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[ECS] [Proposal]: Container Ordering #123
The ECS team is planning on implementing container startup and shutdown
ECS does not currently have an explicit mechanism to ensure that containers
Overview of Solution
ECS will address these use cases by improving container dependency management.
These three components can be added to the container definition shape as follows:
Within the container definition, we will make it possible to declare
When starting up, agent will guarantee that a container will only start if its
Currently, the agent does not enforce any ordering when a task is stopped, even
There is already an implicit dependency condition for containers using links or
A "condition" may be one of the three enumerated strings: "START", "COMPLETE",
Currently, the container start and stop timeouts are instance level settings
Introducing container dependencies will introduce an additional set of
Additionally, a global option is not going to give customers enough
In order to give customers the most flexibility, we will need to enhance the
I moved already from designing this kind of dependency after reading moby/moby#31333, in particular comment moby/moby#31333 (comment).
Your orchestration is now out of order. Should ECS forcefully terminate B? What if there's no time?
That being said, the START, SUCCESS and the COMPLETE scenarios described here does seem safe to use as they represent a immutable container state e.g a started container will never not have been started or a container that already shutdown will never not have been executed.
@deleugpn your points are well taken and perhaps AWS should add a section to the documentation to warn users of the potential pitfalls and complexities of the feature, but overall I think it is a net positive for most situations.
Take for example a case where you have multiple containers depending on a database or message queue to fully start. Currently, each container is responsible for implementing the exact same logic in a custom entrypoint script. With this feature the DB or message queue container can take on the responsible for implementing the check and marking itself as healthy, and then all other containers simply reuse that information.
Regarding your example, the developer can decide what will happen by marking Container A as essential or not. If it is, then everything restarts, if not, not.
So I agree, some people may get a false sense of security from this feature and may end up having problems troubleshooting if they don't have adequate fallbacks and proper timeouts, but overall I think it much is better to have the functionality available (and off by default). Good documentation and practical examples will help as well.
This would be extremely useful for us - at the moment if a container instance dies there's a land rush for our ECS services to launch tasks which causes lots of unnecessary logs to be written and alarms to go off.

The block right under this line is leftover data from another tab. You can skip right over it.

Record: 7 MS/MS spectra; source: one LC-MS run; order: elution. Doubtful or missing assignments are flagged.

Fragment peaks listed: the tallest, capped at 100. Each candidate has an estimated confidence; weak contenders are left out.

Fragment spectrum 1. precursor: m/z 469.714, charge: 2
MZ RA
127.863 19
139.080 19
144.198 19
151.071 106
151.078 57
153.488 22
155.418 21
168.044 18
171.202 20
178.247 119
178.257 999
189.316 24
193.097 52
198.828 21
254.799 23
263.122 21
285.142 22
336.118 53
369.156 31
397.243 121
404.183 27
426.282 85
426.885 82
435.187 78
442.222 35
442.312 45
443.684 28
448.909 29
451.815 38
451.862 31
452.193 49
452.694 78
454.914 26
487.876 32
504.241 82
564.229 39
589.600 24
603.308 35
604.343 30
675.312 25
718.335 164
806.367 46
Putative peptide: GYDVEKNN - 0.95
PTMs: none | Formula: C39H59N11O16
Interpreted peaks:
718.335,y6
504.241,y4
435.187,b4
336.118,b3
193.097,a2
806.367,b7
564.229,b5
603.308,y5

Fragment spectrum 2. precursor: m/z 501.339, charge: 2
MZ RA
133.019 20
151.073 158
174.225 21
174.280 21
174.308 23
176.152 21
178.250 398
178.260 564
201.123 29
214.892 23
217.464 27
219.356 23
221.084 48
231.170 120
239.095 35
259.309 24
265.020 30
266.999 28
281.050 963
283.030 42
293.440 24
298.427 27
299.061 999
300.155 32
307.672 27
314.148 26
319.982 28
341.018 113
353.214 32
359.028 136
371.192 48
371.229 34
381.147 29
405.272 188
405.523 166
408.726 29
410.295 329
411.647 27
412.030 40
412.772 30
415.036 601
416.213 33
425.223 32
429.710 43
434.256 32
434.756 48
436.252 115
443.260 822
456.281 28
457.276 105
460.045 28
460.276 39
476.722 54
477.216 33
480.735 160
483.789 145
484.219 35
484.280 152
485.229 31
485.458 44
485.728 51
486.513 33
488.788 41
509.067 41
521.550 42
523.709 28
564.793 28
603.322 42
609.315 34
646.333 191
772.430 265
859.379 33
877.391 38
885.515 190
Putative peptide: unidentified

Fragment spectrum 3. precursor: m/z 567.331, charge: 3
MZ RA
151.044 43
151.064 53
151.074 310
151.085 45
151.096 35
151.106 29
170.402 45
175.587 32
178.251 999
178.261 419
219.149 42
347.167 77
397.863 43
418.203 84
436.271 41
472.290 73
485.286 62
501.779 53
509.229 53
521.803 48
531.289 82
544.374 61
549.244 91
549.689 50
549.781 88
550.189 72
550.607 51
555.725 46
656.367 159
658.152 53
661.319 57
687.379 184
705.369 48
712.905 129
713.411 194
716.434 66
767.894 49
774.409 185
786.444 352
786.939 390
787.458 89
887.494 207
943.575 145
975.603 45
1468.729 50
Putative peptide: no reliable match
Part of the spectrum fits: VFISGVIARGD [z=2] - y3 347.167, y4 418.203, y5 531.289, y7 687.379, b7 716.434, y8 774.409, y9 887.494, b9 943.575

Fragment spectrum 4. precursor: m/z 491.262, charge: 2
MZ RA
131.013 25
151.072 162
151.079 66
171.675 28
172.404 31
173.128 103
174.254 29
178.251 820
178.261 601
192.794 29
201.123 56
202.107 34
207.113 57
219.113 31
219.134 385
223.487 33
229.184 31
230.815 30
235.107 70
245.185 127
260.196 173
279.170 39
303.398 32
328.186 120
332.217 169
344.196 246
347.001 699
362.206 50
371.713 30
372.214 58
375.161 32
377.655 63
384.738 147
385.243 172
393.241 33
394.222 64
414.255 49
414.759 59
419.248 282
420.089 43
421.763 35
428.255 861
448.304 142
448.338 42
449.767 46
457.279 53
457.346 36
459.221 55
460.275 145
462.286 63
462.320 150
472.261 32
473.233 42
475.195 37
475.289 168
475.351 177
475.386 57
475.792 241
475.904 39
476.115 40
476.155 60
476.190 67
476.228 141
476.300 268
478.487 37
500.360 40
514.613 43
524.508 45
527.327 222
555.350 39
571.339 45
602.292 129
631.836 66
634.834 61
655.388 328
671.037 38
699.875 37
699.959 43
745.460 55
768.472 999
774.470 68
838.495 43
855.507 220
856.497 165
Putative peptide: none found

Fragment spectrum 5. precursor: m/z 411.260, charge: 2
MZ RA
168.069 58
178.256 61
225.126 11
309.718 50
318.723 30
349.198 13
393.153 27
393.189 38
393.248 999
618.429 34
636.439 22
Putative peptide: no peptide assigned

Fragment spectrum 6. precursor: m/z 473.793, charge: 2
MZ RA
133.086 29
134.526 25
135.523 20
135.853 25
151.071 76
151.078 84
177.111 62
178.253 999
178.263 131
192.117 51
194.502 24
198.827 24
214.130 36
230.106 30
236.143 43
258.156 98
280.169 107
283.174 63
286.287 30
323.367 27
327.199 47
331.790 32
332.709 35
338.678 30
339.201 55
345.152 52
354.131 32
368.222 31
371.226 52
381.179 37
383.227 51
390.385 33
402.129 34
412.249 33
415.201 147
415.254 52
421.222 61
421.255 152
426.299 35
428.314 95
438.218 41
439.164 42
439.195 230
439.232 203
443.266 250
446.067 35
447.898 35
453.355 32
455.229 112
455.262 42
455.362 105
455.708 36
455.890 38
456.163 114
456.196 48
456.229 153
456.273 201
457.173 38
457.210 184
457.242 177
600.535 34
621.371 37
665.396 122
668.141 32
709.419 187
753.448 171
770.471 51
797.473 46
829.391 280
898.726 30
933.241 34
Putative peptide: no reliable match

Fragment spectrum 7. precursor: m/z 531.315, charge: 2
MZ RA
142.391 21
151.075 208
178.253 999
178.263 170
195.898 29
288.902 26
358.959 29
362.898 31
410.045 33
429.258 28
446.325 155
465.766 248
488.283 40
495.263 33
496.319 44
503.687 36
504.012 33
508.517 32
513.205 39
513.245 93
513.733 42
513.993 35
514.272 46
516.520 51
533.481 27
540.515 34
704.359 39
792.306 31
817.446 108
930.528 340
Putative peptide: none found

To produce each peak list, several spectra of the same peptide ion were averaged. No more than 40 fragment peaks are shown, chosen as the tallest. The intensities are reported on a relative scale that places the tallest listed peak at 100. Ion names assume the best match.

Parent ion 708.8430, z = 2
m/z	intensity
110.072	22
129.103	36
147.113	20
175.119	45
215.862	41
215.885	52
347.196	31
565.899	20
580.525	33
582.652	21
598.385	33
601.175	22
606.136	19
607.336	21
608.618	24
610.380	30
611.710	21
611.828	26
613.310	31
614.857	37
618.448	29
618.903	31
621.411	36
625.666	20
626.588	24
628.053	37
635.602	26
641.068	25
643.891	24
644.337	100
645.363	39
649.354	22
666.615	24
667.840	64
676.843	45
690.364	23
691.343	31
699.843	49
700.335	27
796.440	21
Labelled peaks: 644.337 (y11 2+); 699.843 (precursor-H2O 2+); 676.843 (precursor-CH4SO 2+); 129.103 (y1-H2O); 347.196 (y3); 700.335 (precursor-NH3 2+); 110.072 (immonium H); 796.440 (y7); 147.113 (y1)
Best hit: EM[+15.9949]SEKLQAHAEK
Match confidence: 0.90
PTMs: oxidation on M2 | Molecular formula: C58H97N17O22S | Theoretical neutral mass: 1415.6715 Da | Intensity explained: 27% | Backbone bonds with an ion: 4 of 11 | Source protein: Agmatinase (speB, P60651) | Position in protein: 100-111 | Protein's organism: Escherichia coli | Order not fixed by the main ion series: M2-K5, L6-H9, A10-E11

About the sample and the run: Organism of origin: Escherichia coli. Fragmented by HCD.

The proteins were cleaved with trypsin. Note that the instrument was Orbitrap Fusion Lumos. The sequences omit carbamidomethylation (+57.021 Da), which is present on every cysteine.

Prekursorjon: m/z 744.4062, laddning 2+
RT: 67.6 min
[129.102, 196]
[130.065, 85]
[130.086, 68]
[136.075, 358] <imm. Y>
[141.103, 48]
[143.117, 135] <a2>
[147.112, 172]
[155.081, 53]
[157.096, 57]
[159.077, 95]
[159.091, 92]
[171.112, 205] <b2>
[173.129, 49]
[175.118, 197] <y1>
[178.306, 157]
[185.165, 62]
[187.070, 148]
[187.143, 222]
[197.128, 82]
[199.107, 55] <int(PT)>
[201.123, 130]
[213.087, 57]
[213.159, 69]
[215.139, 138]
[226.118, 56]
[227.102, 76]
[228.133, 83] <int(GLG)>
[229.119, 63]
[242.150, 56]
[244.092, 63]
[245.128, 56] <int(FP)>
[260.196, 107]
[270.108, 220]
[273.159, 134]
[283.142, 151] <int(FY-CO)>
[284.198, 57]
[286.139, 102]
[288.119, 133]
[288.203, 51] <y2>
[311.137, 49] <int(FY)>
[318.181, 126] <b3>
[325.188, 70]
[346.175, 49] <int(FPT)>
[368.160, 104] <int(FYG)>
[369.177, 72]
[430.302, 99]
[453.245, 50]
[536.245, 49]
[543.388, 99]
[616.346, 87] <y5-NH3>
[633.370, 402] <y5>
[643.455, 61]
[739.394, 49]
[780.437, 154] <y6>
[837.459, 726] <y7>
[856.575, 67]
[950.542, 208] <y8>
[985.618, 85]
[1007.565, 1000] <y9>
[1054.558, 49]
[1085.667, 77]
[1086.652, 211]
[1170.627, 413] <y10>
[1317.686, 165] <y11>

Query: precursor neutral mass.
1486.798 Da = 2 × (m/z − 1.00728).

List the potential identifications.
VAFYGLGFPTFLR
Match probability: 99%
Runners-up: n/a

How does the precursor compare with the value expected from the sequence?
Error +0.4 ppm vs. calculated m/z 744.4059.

For example we have a Consul ECS service which launches a deamon task on each cluster instance. Our microservices (each expressed as their own ECS service + task definition) expect this container to be running when they launch and inevitably fail until the Consul task is ready.
Our current solution for this involves using bash for loops and silent curl calls in the
referenced this issue
Jan 23, 2019
Regarding 'healthy': this feature is designed for local coordination and should not be considered a solution for fault tolerance. The example that @deleugpn provided is a clear failure condition that this wouldn't catch by itself. The ordering won't report that your app is healthy or not -- rather, it is intended to replace the need to use a sleep / wait loop until resources are available.
Your applications will still need to handle the case where container A breaks, either during startup or hours after the task starts. If you are trying to implement self-healing architecture as described in the moby thread, you could use the ECS service abstraction paired with health checks on your essential containers.
Envoy proxy is the example we have been using to justify 'healthy' as a dependency condition. For Envoy, it is not enough to validate that the container has started. We also need to ensure that the container is ready to receive traffic. This means that containers that depend on Envoy can start knowing that Envoy has already finished its initialization sequences.
However, this doesn't mean an application depending on Envoy can assume that it will always be available. You would still need to implement a failure path, even if that failure path is reporting that the container is unhealthy and signaling the scheduler to restart the task.
I have a need for this and agree the proposal looks well thought out. However, a colleague pointed out the documentation doesn't explicitly state that the dependencies would be run on the same instance. I think it's somewhat implied, but in reading the proposal, statements like "agent will ensure that dependencies are run" could imply that these containers are run but not necessarily on the local host.
In my case I would need dependencies run on the same host as the primary container, and it sounds like @alexbilbie has the same need. I think clarification of the proposal on this point would be good.
This could be helpful for one of my use cases. I recently had to implement custom entrypoint logic that pauses containers on startup if there are database migrations pending and a companion task that actually applies pending migrations, orchestrated through cloudwatch events and lambdas. Couple of questions, though.